Articles on economics, monetary system, standardized weights and measurements, commerce, and trade of the ancient Indus Valley people and other nearby civilizations

New excavations at the Umm an-Nar site Ras al-Hadd HD-1, Sultanate of Oman (seasons 2016–2018): insights on cultural interaction and long-distance trade

"Recent discoveries of Indus and Indus related materials at sites in the interior, and a general reassessment of comparable materials throughout Oman, suggest a more complex model of interaction. . . these artefacts probably reflect the presence of small groups of Indus merchants and craftspeople integrated into local communities and directly involved with important socioeconomic activities."

Gonur Depe - City of Kings and Gods, and the Capital of Margush Country (Modern Turkmenistan)

One of the most interesting trends to follow around ancient Indus studies is the increasing amount of research and knowledge of neighboring cultures and civilizations in time and place: the ancient Arabian Gulf, Mesopotamia, Central Asia (not to mention South and East India, even Southeast Asia).

Materializing Harappan identities: unity and diversity in the borderlands of the Indus Civilization

The authors take on the complex question of how Harappan or Indus culture made its presence felt in Gujarat from about the middle of the third millennium through the decline of Indus civilization six or seven hundred years later. How did Indus traditions as expressed in material culture and the manufacture of these objects relate to what we see in Indus cities like Mohenjo-daro and Harappa?

Indus Valley: Early Commercial Connections with Central and Western Asia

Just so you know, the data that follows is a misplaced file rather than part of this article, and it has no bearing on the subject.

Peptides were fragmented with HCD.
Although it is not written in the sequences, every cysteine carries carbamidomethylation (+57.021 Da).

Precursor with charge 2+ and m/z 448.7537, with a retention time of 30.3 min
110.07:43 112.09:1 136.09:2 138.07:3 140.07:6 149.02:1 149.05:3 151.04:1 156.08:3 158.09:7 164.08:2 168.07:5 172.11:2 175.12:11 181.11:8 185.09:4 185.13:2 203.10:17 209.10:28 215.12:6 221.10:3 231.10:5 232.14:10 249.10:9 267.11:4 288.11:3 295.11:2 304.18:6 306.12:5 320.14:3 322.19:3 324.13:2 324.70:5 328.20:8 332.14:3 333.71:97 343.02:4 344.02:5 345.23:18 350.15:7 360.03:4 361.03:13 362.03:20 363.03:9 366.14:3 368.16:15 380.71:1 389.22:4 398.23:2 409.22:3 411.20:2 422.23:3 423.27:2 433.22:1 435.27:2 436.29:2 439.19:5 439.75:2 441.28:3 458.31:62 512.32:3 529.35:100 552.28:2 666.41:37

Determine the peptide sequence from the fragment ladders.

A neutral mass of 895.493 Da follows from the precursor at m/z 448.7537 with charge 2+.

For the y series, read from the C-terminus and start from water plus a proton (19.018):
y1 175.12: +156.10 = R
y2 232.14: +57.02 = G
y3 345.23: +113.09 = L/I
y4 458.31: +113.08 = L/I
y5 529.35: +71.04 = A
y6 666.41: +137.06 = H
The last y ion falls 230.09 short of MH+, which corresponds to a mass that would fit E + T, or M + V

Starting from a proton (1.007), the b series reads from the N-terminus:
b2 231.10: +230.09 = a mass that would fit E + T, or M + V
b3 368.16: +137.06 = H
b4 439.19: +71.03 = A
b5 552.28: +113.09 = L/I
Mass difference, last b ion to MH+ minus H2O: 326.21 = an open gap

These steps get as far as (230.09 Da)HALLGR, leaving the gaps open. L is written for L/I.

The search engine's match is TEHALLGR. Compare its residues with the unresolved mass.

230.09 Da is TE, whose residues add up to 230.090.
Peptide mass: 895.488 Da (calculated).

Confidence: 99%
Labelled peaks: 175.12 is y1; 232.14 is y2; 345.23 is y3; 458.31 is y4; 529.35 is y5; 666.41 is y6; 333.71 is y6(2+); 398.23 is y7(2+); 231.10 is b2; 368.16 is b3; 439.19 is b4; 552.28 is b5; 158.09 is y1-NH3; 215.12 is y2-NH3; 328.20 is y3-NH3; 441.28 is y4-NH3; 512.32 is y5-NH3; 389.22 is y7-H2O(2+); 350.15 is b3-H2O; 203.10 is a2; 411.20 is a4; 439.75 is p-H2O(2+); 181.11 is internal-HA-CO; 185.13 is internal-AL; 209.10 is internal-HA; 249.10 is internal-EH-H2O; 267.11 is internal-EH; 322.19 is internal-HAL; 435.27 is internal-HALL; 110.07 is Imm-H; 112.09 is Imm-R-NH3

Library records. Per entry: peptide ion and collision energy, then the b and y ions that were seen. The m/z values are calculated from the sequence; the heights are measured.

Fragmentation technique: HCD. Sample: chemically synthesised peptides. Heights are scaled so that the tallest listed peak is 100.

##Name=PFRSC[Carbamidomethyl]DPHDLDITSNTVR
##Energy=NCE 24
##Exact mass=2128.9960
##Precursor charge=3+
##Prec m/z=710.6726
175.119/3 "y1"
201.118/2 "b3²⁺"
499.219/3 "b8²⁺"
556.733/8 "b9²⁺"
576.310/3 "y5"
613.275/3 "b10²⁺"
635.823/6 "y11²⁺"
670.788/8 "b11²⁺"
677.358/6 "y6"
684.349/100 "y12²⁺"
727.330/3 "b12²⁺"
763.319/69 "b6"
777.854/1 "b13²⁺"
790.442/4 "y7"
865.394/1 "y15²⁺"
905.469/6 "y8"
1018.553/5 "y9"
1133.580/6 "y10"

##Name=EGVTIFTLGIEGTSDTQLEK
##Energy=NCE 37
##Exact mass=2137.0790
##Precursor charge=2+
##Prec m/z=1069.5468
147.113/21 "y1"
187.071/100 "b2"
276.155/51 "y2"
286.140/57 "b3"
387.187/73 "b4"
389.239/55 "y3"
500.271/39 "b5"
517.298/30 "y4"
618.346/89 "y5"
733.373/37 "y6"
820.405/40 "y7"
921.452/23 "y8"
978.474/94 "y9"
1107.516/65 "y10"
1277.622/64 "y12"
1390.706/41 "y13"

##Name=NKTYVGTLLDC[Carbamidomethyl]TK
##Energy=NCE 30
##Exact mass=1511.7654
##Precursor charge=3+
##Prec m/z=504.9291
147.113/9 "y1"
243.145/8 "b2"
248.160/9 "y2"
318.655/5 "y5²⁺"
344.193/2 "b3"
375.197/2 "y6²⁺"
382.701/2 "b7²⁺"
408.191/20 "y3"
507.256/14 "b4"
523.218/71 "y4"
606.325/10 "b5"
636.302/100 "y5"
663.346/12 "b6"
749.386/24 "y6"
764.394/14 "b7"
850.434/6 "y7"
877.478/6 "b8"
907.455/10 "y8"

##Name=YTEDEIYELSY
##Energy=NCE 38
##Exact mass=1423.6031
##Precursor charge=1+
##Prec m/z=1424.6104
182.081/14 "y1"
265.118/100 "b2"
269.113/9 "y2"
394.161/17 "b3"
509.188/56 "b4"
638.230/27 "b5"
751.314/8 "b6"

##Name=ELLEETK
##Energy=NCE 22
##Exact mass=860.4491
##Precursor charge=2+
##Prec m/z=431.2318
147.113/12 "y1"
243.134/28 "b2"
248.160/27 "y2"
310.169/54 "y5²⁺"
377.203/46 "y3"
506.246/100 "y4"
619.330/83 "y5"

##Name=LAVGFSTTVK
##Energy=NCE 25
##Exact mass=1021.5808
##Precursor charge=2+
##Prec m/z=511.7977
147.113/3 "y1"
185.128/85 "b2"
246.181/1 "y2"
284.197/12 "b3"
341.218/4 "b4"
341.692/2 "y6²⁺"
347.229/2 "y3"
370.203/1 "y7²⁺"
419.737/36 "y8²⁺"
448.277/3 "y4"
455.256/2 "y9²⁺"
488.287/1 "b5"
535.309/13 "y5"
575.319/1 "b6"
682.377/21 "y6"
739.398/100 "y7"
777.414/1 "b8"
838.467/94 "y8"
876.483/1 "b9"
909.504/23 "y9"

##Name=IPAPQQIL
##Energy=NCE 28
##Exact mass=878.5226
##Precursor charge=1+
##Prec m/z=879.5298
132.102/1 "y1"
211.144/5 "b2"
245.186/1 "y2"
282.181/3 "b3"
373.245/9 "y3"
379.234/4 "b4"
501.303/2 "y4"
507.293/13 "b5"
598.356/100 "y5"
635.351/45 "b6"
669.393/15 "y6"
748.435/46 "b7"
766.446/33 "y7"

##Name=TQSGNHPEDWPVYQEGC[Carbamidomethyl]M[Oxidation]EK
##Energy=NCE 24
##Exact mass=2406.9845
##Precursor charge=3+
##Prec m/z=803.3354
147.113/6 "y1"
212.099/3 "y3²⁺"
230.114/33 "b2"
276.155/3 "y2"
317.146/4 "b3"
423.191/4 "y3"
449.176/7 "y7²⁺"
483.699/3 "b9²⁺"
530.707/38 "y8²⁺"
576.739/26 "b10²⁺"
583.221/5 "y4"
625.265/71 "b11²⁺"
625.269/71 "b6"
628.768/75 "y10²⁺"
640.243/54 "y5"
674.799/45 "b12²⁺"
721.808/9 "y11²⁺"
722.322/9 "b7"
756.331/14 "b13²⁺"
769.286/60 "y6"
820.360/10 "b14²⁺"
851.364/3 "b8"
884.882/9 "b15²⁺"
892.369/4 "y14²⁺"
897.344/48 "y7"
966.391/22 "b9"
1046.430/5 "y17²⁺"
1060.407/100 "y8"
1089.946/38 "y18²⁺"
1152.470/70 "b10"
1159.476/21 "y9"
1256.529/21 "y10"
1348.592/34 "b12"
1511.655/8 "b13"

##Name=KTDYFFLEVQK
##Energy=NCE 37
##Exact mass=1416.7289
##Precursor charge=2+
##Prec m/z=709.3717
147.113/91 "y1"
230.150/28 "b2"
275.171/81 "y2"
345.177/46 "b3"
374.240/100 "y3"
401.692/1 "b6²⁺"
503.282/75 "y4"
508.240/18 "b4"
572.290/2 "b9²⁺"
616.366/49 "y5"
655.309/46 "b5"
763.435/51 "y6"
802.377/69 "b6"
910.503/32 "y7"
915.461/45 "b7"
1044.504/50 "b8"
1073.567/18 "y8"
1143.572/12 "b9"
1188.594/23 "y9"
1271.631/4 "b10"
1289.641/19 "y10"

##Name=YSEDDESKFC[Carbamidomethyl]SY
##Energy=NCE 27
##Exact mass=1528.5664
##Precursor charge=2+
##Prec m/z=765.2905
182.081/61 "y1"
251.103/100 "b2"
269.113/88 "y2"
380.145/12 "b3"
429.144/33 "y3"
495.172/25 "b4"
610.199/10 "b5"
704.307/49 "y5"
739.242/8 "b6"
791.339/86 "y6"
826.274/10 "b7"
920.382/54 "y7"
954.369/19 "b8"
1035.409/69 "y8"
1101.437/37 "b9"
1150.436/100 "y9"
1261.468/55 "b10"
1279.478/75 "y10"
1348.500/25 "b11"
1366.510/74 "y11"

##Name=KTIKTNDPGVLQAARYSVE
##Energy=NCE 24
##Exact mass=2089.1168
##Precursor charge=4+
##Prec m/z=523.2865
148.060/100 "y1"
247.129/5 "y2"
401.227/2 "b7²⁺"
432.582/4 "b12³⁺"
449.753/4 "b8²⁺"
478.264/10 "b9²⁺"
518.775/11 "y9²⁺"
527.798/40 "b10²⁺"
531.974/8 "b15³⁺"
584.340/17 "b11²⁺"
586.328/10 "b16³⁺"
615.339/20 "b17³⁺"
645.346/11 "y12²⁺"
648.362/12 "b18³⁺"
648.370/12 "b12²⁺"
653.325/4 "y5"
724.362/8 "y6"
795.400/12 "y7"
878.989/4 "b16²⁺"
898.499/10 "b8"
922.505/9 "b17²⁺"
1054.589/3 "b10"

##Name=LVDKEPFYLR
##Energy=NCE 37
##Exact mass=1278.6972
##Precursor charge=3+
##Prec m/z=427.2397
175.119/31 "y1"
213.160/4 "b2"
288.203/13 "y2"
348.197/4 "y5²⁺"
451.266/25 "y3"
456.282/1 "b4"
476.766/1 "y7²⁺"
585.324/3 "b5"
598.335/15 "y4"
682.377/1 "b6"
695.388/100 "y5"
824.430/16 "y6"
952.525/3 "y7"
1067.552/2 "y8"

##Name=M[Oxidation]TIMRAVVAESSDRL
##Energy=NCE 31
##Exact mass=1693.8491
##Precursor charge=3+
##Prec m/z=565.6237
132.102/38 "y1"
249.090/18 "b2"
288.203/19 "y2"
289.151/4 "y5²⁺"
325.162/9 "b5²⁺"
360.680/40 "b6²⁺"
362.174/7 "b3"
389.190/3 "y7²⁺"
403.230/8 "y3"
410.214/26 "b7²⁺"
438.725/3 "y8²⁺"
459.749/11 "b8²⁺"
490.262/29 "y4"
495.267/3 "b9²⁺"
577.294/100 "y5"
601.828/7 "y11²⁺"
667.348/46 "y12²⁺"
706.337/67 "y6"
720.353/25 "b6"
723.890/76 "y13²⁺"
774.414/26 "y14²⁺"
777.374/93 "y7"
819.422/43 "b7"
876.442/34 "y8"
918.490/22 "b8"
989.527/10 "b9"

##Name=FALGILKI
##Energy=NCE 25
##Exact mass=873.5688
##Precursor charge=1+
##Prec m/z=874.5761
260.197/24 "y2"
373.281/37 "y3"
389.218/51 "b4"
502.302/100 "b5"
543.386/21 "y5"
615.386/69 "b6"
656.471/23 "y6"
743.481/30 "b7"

A must-read paper for those fascinated by the extensive trade networks that the ancient Indus civilization was integrated with. Infused with the latest research from the many regions in question, it summarizes and delves into the evidence of people, texts, animals, minerals and plants to seals and weights, pottery, stone, metal and ivory objects, statues, games and toys and more.

Perspectives from the Indus: Contexts of interaction in the Late Harappan/Post-Urban period

Rita P. Wright, an archaeologist with long experience understanding the Indus areas around Harappa (see the Beas Settlement and Land Survey) looks at the complex evidence surrounding the decline of Indus civilization at the end of the third and beginning of the second millennium (around 2000 BCE and afterwards).

Animal movement on the hoof and on the cart and its implications for understanding exchange within the Indus Civilisation

It seems to be an adage around the ancient Indus research that solving one mystery simply surfaces another. This is the case with this paper. It takes on the question of ground – land – transportation in ancient Indus times only to find that larger answers around transport remain fuzzy.